The support letter alone, which summarily connects all of the evidence with each of the legal requirements for an O-1 visa, was by itself over 20 pages. It required collaboration from heads of the Petitioner company, including its CEO, O-1 scientist, and five leading experts in the field who wrote letters of recommendation for the O-1 visa scientist. This collaborative effort resulted in the approval of the visa petition and the scientist is now able to work on the company’s products over the next three years. It is significant to note that the without the O-1 visa, the Scientist would have had no other way to work in the US. His fact situation precluded him from obtaining any other work visa.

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Huge Jump Expected in Visa Availability in August 2013

Both immigration attorneys and individuals who have had to wait for a green card may be familiar with the Department of State’s Visa Bulletin, which provides month-by-month updates on when visas become available. Below are the visa bulletin numbers for July 2013:

Family-Sponsored All Other Countries CHINA- mainland born INDIA MEXICO PHILIPPINES
F1 01JUN06 01JUN06 01JUN06 22AUG93 01JUL00
F2A 08OCT11 08OCT11 08OCT11 01SEP11 08OCT11
F2B 01NOV05 01NOV05 01NOV05 01NOV93 22DEC02
F3 01OCT02 01OCT02 01OCT02 22APR93 22NOV92
F4 22MAY01 22MAY01 22MAY01 22SEP96 15DEC89


Employment- Based All Other Countries CHINA- mainland born INDIA MEXICO PHILIPPINES
1st C C C C C
2nd C 08AUG08 01SEP04 C C
3rd 01JAN09 01JAN09 22JAN03 01JAN09 01OCT06
Other Workers 01JAN09 22MAR04 22JAN03 01JAN09 01OCT06
4th C C C C C
Certain Religious Workers C C C C C
Employment Areas/
Regional Centers and Pilot Programs

Visa Bulletin Basics

The “C” stands for “Current,” which means visas are immediately available and no additional waiting (other than processing and adjudication times) is required. Any of the fields with dates are called “priority dates,” and are determined by the date a relative petition, labor certification application, or employment based petition is submitted. As an example, those who have a petition that fits under the F2A category (spouses and children of Legal Permanent Residents a.k.a. green card holders) and are from India means that anyone who filed a petition before October 8, 2011 now has a visa number available to them. The group with the longest wait time is the brothers and sisters of United States Citizens from the Philippines; only those who have petitions filed from before December 15, 1989 have visas currently available.

Future Visa Predictions – The Huge Jump

This backlog is created by statutory requirements, political influence, historical events, and other factors that have been the focus of many immigration reform discussions. Mr. Charles Oppenheimer, the Chief of the Visa Control and Reporting Division at the U.S. Department of State., has predicted a huge jump for several visa categories next month. Mr. Oppenheim is the person responsible for the monthly and annual visa number allocations for family- and employment-based green cards. He is also the person who prepares and publishes the monthly visa bulletin.

The biggest jump in the family-based categories will come in the F2A category, which consists of the spouses and children of green card holders. This category is expected to become “Current,” meaning immediately available, sometime next month in August.

The employment-based categories may also experience major advancements in visa availability. Although currently the EB-2 Category for India has a priority date of September 1, 2004, it may jump to January 2008. However, for those in the EB-3 Category from all other countries except from China, India, Mexico, and the Philippines may not see any advancement until October 2013 due to the already fast-paced advancement this category has experienced in the past three months.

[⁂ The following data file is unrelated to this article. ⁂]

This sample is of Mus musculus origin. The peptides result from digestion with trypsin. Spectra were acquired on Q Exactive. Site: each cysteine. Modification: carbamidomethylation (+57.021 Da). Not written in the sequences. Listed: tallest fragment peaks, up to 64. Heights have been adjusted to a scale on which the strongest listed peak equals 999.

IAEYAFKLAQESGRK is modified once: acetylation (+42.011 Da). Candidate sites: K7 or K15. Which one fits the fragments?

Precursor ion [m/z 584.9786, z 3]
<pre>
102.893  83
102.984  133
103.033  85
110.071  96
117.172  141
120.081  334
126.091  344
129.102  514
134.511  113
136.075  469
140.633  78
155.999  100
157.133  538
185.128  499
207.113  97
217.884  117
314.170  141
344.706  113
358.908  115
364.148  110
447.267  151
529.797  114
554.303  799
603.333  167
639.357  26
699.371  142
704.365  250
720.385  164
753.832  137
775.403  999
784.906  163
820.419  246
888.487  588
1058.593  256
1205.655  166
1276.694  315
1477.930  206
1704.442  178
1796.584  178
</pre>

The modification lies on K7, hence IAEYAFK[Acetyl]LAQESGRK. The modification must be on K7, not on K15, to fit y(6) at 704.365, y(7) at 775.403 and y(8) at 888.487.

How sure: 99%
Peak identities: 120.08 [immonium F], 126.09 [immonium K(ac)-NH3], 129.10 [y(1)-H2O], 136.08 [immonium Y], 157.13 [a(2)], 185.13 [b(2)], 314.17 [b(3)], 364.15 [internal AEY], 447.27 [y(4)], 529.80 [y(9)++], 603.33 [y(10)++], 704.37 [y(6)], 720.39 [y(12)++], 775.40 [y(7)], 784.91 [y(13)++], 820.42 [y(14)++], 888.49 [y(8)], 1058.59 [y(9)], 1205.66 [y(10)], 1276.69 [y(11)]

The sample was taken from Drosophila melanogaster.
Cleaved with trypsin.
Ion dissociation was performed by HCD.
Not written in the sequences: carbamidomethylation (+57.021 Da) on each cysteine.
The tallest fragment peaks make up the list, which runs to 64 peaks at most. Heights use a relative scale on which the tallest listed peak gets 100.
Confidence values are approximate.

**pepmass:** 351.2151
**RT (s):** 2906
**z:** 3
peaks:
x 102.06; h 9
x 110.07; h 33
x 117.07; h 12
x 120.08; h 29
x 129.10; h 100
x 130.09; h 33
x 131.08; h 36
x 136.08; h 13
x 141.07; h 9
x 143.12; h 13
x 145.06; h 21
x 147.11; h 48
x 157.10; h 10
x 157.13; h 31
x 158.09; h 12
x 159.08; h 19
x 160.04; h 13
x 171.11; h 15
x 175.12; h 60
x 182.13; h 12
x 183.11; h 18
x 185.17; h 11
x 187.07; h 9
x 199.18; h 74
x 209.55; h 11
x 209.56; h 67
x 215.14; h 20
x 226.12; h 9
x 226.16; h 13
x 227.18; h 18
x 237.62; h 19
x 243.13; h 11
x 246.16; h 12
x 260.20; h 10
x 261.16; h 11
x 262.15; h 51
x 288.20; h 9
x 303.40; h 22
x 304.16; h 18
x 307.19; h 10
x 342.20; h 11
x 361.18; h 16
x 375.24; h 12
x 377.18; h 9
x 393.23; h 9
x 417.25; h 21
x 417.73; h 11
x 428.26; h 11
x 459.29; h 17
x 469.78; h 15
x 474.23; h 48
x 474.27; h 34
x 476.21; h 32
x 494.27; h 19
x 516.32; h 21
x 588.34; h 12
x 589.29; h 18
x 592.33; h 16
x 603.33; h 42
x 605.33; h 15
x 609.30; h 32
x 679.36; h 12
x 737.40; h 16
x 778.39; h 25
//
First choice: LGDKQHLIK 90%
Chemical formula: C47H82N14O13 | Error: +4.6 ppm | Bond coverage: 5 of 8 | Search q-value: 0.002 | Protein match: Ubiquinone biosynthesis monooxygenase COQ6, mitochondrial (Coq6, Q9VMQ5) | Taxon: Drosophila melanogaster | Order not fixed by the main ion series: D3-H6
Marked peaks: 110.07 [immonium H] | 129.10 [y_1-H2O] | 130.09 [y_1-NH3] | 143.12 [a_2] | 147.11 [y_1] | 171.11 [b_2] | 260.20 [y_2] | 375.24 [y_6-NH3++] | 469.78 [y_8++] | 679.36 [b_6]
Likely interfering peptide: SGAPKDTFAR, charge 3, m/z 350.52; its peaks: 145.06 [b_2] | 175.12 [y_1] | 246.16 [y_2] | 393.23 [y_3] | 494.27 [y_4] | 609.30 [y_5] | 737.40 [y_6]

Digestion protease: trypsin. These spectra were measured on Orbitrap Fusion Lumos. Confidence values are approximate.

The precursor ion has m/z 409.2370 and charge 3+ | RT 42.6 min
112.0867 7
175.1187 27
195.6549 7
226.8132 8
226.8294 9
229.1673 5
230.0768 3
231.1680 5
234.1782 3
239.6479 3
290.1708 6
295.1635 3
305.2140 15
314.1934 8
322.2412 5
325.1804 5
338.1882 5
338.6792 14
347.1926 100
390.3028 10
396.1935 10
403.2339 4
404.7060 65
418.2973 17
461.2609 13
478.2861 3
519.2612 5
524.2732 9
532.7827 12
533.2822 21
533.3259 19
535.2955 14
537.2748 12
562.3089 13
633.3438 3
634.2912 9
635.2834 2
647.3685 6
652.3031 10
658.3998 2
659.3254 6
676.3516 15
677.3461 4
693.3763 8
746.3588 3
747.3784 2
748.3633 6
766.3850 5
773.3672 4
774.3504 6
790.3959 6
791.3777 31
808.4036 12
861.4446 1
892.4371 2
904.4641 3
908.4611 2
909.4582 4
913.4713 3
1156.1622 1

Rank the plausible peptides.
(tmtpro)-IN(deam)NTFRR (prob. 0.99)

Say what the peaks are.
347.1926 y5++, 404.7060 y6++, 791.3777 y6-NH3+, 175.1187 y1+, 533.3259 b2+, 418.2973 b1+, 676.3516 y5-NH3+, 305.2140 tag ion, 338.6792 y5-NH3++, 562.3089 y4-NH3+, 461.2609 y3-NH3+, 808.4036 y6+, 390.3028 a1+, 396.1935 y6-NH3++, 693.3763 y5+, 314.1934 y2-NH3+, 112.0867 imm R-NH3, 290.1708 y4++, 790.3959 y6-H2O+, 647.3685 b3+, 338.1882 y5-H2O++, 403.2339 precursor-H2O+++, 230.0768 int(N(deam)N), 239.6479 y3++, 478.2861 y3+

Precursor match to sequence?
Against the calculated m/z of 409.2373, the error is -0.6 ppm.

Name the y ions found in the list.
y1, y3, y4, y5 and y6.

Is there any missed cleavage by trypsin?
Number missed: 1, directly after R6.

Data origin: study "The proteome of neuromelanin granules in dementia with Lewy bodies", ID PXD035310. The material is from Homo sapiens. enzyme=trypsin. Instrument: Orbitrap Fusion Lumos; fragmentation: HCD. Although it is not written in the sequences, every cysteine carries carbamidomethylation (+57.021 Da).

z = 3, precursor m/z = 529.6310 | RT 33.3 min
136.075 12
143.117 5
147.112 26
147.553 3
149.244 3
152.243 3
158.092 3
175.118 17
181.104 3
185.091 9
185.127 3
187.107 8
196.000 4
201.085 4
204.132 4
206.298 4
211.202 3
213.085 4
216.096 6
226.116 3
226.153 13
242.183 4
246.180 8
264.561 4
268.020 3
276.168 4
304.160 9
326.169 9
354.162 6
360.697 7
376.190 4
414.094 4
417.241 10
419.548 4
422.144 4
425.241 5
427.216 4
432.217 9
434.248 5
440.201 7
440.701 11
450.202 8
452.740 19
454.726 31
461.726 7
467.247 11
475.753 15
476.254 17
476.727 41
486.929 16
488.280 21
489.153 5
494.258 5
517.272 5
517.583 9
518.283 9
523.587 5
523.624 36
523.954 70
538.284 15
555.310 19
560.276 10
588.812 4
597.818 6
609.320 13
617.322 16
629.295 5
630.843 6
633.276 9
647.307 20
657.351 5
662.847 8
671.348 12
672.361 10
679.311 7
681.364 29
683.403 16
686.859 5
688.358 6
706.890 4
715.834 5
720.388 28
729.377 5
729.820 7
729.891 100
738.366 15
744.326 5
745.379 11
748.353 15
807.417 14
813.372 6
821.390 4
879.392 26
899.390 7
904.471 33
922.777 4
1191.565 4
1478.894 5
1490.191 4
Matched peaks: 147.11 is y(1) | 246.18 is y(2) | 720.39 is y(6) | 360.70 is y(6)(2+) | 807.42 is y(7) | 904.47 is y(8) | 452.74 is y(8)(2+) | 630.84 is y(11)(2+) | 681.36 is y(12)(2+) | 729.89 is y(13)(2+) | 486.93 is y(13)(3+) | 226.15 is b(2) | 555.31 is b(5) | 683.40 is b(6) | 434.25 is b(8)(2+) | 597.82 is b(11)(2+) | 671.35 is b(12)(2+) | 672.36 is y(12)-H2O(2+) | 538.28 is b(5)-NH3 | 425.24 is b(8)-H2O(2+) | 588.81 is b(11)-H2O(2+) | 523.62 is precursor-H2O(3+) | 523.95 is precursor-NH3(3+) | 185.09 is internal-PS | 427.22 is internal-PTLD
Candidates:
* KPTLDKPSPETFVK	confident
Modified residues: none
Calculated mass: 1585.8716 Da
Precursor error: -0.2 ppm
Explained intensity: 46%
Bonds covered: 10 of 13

If you have any questions about how these visa availability advancements could affect your current or potential case, please contact our office to speak with one of our attorneys.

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Immigration Implications of the DOMA Ruling

The Supreme Court of the United States came out with a flurry of exciting decisions last week, including the decision on the Defense of Marriage Act (“DOMA”). Although it was technically a tax case, the Supreme Court’s finding that DOMA was unconstitutional has widespread implications, including in immigration.

Specifically, section 3 of DOMA limited federal recognition of marriage to opposite-sex marriages only. The immigration consequence of section 3 prevented same sex couples from sponsoring their partner for legal permanent residence (a “green card”). Prior to the Supreme Court ruling, there was much litigation and a stubborn policy by USCIS to refuse recognition of same sex marriages. One of the most recent cases is a class action by a lesbian couple from the Philippines, alleging a residency waiver was denied because of DOMA section 3. The implications also run to obtaining United States citizenship, or “naturalization,” given that a green card holder spouse could obtain citizenship after three years.

Although the DOMA ruling isn’t an affirmative statement, it at the very least gives USCIS one less leg to stand on in denying family-based green card petitions for the estimated 36,000 same-sex couples. And just days after the ruling, Secretary of Homeland Security Janet Napolitano stated that any legally valid marriage to a U.S. Citizen would be recognized. If the Comprehensive Immigration Reform bill passes, which looks more and more likely given the huge approval by the Senate, it would affirmatively allow for same-sex couples to petition for their significant others for immigration benefits.

At the AILA National Conference in San Francisco, USCIS Director and keynote speaker Alejandro Mayorkas also announced that USCIS will re-open all Immigrant Visa petitions for same sex couples that were denied since February 2011. If you have questions about how the DOMA ruling could affect your or someone else’s ability to obtain a green card to citizenship, contact our office to speak with an attorney about your case.